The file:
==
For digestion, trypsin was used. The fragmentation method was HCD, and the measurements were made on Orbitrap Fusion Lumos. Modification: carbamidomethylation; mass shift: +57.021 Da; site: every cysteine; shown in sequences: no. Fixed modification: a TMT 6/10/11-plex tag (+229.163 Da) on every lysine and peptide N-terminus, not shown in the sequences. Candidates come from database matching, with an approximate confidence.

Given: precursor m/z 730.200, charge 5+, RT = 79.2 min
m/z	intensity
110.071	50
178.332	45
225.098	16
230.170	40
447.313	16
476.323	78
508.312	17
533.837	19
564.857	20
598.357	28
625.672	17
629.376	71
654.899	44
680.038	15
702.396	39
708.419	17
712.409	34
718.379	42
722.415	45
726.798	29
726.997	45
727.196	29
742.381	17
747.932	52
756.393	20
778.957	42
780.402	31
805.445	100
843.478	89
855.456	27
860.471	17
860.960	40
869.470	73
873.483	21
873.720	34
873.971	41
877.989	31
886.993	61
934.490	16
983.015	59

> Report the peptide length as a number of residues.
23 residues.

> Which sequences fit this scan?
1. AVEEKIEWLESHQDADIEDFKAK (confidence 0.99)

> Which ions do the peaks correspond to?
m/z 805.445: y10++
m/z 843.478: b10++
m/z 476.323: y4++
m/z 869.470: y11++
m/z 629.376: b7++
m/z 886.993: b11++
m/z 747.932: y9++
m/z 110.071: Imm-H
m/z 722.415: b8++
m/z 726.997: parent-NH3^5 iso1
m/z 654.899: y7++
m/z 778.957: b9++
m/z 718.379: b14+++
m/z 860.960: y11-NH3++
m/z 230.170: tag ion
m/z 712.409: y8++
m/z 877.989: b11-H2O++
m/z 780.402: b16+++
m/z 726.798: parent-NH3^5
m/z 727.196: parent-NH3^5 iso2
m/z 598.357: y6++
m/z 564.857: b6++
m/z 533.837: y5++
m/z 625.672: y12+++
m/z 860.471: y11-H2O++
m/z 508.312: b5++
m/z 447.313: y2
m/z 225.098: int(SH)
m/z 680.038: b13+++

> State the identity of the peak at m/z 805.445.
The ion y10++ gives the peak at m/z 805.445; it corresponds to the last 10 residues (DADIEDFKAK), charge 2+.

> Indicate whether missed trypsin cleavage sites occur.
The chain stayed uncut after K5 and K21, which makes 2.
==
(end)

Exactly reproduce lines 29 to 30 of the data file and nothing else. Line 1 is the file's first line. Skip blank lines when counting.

778.957	42
780.402	31